We bring together information on the legal frameworks for the right to information from more than 100 countries.
You are here: Home Cases SNC Lavalin Inc. v. Canada (Canadian International Development Agency)

SNC Lavalin Inc. v. Canada (Canadian International Development Agency)

Case number:
2007 FCA 397
Country:
Canada
Date of decision:
12 December 2007
Court / Arbiter:
Federal Court of Appeal (reviewable by Supreme Court) ( Appellate )


Decision:

Records of auditor’s working papers regarding a project involving Canadian International Development Agency and a private corporation do not constitute “confidential third party information” and “personal information”.


Keywords:
Audits (including tests, auditing procedures)
Commercial confidentiality (including financial/economic interests of private parties or public authorities)
Contracts / Agreements (use of public funds, negotiations)
Judicial review (including access to courts)
Minutes (including transcripts and other records of meetings)
Privacy (harm to private interests, including life, health, safety)
RTI law
Third parties

Case details:

Facts

The Ministers for International Cooperation and Foreign Affairs decided to release records of auditor’s working papers regarding a project involving the Canadian International Development Agency (CIDA) and SNC Lavalin Inc. (SNC), a private corporation (para. 4). SNC challenged the release of the information under Section 44 of the Access to Information Act (ATI Act), on the ground that it included statements from minutes of a meeting that involved “confidential third party information” and “personal information”, covered by section 20(1) and section 19 of the ATI Act respectively (para. 5). SNC’s Section 20(1) claim relied on Section 20(1)(b), which protects confidential information provided to a government institution by a third party, and Section 20(1)(c), which protects information that could be financially damaging if disclosed (paras. 6, 11).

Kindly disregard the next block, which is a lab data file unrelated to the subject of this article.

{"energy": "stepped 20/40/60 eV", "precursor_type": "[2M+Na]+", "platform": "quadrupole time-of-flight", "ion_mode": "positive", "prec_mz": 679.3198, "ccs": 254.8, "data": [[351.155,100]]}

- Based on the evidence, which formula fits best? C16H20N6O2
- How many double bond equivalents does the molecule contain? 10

Decision

The Court found that the information was not “confidential information” under Section 20(1)(b) as the evidence provided by SNC was insufficient to reverse the lower court’s finding that the information was not provided with an expectation of confidence and that the relationship with SNC was neither a fiduciary one, nor one that will benefit the public through confidential communication (paras. 6-7). The Court also found that the information could not be protected under Section 20(1)(c) as there was insufficient evidence to create a reasonable expectation of probable harm to SNC, either by harming it financially or prejudicing its competitive position (para. 12).

Finally, the Court did find, in accordance with a previous decision (H.J. Heinz Co. v. Canada), that Section 19’s protection of “personal information” can be invoked in the context of a corporate third party seeking to prevent disclosure (para. 14). However, in this case, the information fell into an exemption allowing disclosure of relevant information regarding individuals performing services under contract for the government (paras. 14-15).

Resources:

Judgment of the Court.